make it up to me, you know it’s better

I haven’t posted in two weeks, so I’m serving an upbeat, sugary treat to butter you up. If you’re not in the mood for sweets, don’t worry – there’s a bit of saltiness ahead (ofc) in the elegant hodgepodge that is Japanese Breakfast. 

It’s no wonder that this band has blown up over recent years. Lead vocalist and songwriter Michelle Zauner has kept herself busy churning out three albums since 2016. Their success is evidenced by two recent grammy nominations and last summer’s 5-nights of sold out shows at the Union Transfer in Philadelphia that marked a welcome homecoming celebration for their third release Jubilee (2021). 

Before recently, “Road Head” was the only Japanese Breakfast song I knew well. On first listen, its cheeky title and memorable lyrics have a very different vibe from this week’s “Be Sweet” earworm. Musically, the two are very disparate as well – one embracing a sort of mysterious, dark guitar riff, and the other leaning into 80s dance energy with a slice of the Bee Gees mixed in.

While “Road Head” describes a “last ditch desperate” scenario of trying to save a relationship via sex, “Be Sweet” offers an alternate method for second chances, though still packed with a familiar sense of regret. Zauner opens with distinct candy-flavored vocals:

Tell the men I'm coming
Tell them count the days
I can feel the night passing by like a mistake waiting for me

Her words are a little threatening and demanding, though the delivery and tone is quite upbeat and, well, sweet. The tempo is fast, and the drums that kick in at the pre-chorus come to drive our head movements as she repeats the earworm: “Make it up to me, you know it’s better/Make it up to me, you know it’s better.”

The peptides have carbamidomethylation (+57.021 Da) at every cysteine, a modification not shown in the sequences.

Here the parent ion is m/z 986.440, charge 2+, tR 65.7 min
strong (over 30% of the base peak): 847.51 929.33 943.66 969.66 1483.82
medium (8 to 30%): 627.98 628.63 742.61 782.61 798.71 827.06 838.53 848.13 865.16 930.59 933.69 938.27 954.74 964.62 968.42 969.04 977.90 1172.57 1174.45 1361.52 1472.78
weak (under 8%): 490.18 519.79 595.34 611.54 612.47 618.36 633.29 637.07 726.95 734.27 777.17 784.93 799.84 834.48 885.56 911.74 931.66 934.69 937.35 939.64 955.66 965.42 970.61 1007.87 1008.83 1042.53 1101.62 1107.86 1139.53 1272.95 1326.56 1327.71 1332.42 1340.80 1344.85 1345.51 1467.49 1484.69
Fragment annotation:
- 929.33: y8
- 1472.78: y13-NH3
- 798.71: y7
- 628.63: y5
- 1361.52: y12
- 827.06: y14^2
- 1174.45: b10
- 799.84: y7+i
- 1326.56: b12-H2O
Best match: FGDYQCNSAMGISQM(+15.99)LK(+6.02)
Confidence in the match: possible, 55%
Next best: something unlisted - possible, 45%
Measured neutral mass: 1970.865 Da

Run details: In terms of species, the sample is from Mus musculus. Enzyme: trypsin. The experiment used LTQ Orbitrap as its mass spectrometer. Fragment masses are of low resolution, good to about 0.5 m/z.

Eager to believe in something, anything, she takes her directness a step further in the chorus: “Be sweet to me baby/ I wanna believe in you, I wanna believe.” It’s sung as a positive affirmation that she’s ready and willing to smooth over whatever issues are at hand.   

But unlike the Sour Patch Kid slogan, first she’s sweet, then she’s sour: 

So come and get your woman (Comе and get your woman)
Pacify her rage (Pacify her rage)
Take the time to undo your lies, make it up once more with feeling

These lyrics are especially poised and ironic if we take the woman to be the speaker of the song, who is singing much too hopefully to be enraged. She’s even welcoming of second chances: “Recognize your mistakes and I’ll let you back in.”

Even still, the reality portrayed is questionable here, with marked lyrics in phrases like “make it up,” “fantasize you’ve left me,” “believe in something.” It’s all a supernatural feeling baby. This is also a nice moment to nod to the parallel subjects in her quirky music videos, like the alien in “Road Head” or the space agents in “Be Sweet.” Not to mention the heavy influence from a Buffy the Vampire Slayer episode titled “Once More, With Feeling.” 

In the case of both songs, unfortunately either solution sounds like an emotional band-aid.

While “Road Head” grapples with the post-coital regret of using sex to cover up a larger issue, “Be Sweet” also carries a forced facade on closer look. 

Whether we wanna believe or not, we’ll need some action to follow up these hopes. I’ll be diving into Japanese Breakfast’s full discography now to right my former wrongs (and maybe watch Buffy, too?). I suggest you do the same!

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